Snap stock has been a hugely popular short position since the moment it first became available to borrow, and it’s still so popular that some short-sellers may be about to get squeezed out of their positions. Snap stock is on the rise today — surprisingly — but at the time of this writing anyway, it’s probably not enough to be a short squeeze unless it’s in the extreme early stages.
Snap stock short interest hits $1 billion
Earlier this week, short interest in Snap stock surpassed $1 billion, according to financial analytics firm S3 Partners. The firm also explained that short interest in the name has been range-bound between $730 million and $900 million during the second quarter thus far.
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However, S3’s Ihor Dusaniwsky added that when Snap stock tested the $18 support level, short-seller boosted their positions as it rallied near $21. As of this writing, Snap stock is closing in on $21 again. Short interest in the name reached $1 billion on Tuesday after nearly $200 million of new short activity in the week before, including Tuesday.
Nowhere for Snap stock to go but up
As far as shorts go, Snap stock has been a profitable one, according to Dusaniwsky. Short-sellers were up $44 million from the IPO through Tuesday, so it’s no wonder short-sellers tacked $174 million onto their position since the end of the first quarter. Short interest in the name quickly hit $827 million within the first month after the initial public offering on March 2.
He explained that $1.001 billion is a key milestone. There can be very little growth beyond that because it means almost all of the Snap stock that was available to borrow is out on loan.
A short squeeze in Snap stock?
It has also gotten more expensive to borrow Snap stock, as borrow rates on existing shorts have climbed to a fee of 5% to 7%. It’s even more expensive to open a new short position, Dusaniwsky added, as borrow rates for new positions have skyrocketed to fees of 45% to 60%. He also expected rates on existing short positions to quickly rise because he said on Tuesday that there was “virtually no stock borrow supply left.” Additionally, lenders had recalled more than 1.5 million shares.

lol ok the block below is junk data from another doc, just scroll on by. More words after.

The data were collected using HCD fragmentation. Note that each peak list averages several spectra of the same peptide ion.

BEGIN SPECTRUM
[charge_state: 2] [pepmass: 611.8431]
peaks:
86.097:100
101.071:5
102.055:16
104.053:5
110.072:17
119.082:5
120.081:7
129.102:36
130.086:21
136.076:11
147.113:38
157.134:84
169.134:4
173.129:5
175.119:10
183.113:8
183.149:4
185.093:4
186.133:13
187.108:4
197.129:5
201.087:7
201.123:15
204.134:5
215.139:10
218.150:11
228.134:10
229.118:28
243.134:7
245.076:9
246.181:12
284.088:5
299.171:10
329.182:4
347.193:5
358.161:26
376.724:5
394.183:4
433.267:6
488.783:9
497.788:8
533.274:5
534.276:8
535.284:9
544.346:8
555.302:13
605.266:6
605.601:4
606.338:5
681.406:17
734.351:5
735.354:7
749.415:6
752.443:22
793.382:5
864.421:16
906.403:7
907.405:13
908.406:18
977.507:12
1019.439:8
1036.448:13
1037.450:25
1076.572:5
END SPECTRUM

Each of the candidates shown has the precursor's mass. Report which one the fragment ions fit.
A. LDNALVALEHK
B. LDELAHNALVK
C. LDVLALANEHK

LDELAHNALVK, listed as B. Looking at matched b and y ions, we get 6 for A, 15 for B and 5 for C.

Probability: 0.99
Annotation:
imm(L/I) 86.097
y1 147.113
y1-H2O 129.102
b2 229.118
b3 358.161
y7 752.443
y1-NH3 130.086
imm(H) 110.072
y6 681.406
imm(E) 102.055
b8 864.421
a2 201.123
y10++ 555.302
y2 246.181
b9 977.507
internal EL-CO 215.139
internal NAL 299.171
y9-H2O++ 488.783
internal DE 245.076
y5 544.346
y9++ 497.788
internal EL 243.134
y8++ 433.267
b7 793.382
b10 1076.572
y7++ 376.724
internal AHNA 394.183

The S3 Partners research chief predicted then that if demand to borrow shares of Snap remained strong, borrow rates could near the 100% fee level within the next week. When you combine a lack of Snap stock to borrow, high borrow rates, active borrow recalls and a rising stock price, it means a short squeeze could be imminent.
Further, the lack of available shares to borrow means investors who are long Snap stock will be controlling price moves.
“If SNAP’s stock price declines it will because of long shareholders selling their stock and if SNAP’s stock price increases it will be because shorts are buying to cover their positions and longs are bidding up the stock price as they build their positions,” Dusaniwsky clarified.
So who is long Snap stock?
Short interest in Snap has been so hot since the first day it became available to borrow that a lot of the focus has been on the short side, but regulatory filings revealed earlier this week that some very big names own Snap stock, or they did as of the end of the first quarter anyway. For example, asset manager BlackRock and mutual fund giant Vanguard both had long positions, according to 13F filings. George Soros’ hedge fund and Dan Loeb‘s Third Point were also still holding shares at the end of March.
Of course any or all of these and the other big names who were holding Snap at the end of the first quarter may have dumped all of their shares at this time. We won’t know until the next batch of 13F filings is released in July.
Snap shares rose by more than 2% during regular trading hours today, climbing as high as $20.58.